Appellate Court Reviews Trustee as Fiduciary — On the positive side, the court upheld the superior court’s decision overruling Cain’s objection to RTT appearing as counsel for petitioner in the de novo hearing. Cain contended that RTT owed her a fiduciary duty when the case was in front of the superior court, and violated that duty by advocating for Beal Bank. The court acknowledged the fiduciary nature of a trustee’s role in the context of the enforcement of a deed of trust:

‘“In deed of trust relationships, the trustee is a disinterested third party acting as the agent of both [parties].’ In re Proposed Foreclosure of McDuffie, 114 N.C. App. 86, 88, 440 S.E.2d 865, 866 (1994). As such, in a typical foreclosure proceeding, trustees have a long-recognized fiduciary duty to both the debtor and the creditor. In re Foreclosure of Vogler Realty, Inc., 365 N.C. 389, 397, 722 S.E.2d 459, 465 (2012). ‘Upon default [a trustee’s] duties are rendered responsible, critical and active and he is required to act discreetly, as well as judiciously, in making the best use of the security for the protection of the beneficiaries.’ Id. (quoting Mills v. Mut. Bldg. Loan Ass’n, 216 N.C. 664, 669, 6 S.E.2d 549, 552 (1940)). More specifically, ‘the trustee is required to discharge his duties with the strictest impartiality as well as fidelity, and according to his best ability.’ Hinton v. Pritchard, 120 N.C. 1, 3, 26 S.E. 627, 627 (1897).” In re Goddard & Peterson, at *5.

The court disagreed with Cain’s contention, however, finding that RTT was removed as substitute trustee well before the superior court hearing, and noted that Cain had not explained how RTT’s representation of petitioner at the hearing either violated a legal obligation or was done in bad faith. Moreover, Cain had not alleged any injury proximately caused by RTT’s actions, observing that “‘[t]his Court has held that breach of fiduciary duty is a species of negligence or professional malpractice. Consequently, [such] claims require[ ] proof of an injury proximately caused by the breach of duty.’ Farndale Co., LLC v. Gibellini, 176 N.C. App. 60, 68, 628 S.E.2d 15, 20 (2006) (citations and internal quotation marks omitted).” In re Goddard & Peterson, at *4.

Invoking the authority of the North Carolina State Bar’s ethics opinions, the court remarked that this matter had been addressed in N.C. CPR 220 (1979), when the State Bar opined “that if a lawyer who is acting as a trustee for a deed of trust resigns his position as trustee, the lawyer may represent the petitioner bringing the foreclosure claim ‘as long as no prior conflict of interest existed because of some prior obligation to the opposing party.’” In re Goddard & Peterson, at *5.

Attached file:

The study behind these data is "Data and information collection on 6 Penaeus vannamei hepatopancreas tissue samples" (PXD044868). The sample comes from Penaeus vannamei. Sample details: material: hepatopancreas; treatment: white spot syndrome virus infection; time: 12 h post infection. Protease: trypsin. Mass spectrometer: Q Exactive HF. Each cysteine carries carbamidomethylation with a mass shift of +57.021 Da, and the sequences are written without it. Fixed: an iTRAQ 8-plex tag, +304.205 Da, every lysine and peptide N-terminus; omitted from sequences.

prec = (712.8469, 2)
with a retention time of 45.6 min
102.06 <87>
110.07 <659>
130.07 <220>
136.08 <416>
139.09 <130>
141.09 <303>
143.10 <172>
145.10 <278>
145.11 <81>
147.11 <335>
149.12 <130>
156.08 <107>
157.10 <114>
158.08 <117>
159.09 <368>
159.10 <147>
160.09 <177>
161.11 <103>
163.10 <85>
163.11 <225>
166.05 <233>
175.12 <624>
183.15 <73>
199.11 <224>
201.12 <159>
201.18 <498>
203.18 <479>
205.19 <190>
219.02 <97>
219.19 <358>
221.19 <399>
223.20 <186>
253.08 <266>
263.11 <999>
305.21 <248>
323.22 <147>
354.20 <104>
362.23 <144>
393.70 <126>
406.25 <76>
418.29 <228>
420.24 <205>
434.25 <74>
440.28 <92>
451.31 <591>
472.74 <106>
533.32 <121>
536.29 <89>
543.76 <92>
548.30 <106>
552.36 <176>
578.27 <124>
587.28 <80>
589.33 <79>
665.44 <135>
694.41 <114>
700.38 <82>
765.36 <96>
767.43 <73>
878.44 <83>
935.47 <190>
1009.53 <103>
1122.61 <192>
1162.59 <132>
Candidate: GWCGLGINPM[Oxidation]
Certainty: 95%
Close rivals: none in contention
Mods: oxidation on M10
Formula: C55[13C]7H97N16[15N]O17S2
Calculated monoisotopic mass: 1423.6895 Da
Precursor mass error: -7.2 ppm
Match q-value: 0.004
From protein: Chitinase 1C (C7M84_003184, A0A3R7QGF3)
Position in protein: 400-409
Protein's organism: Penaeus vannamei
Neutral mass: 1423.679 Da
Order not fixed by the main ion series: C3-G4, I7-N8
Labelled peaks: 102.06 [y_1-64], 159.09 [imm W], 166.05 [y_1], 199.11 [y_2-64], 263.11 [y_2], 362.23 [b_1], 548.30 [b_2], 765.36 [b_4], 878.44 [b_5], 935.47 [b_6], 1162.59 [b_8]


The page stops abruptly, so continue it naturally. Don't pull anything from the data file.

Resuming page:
In 1990, the Bar found that “former service as a trustee does not disqualify a lawyer from assuming a partisan role in regard to foreclosure under a deed of trust.” Id. quoting N.C. RPC 82 (1990). “N.C. RPC 90 (1990) ties it all together, and provides that: ‘[i]t has long been recognized that former service as a trustee does not disqualify a lawyer from assuming a partisan role in regard to foreclosure under a deed of trust. CPR 220, RPC 82. This is true whether the attorney resigns as trustee prior to the initiation of foreclosure proceedings or after the initiation of such proceedings when it becomes apparent that the foreclosure will be contested.’” Id. at *6.

The court went on to cite the most recent ethical opinion “which more specifically defined RPC 90, by stating: ‘[A] lawyer/trustee must explain his role in a foreclosure proceeding to any unrepresented party that is an unsophisticated consumer of legal services; if he fails to do so and that party discloses material confidential information, the lawyer may not represent the other party in a subsequent, related adversarial proceeding unless there is informed consent. N.C. Formal Opinion 5 (2013).’” Id. at 6.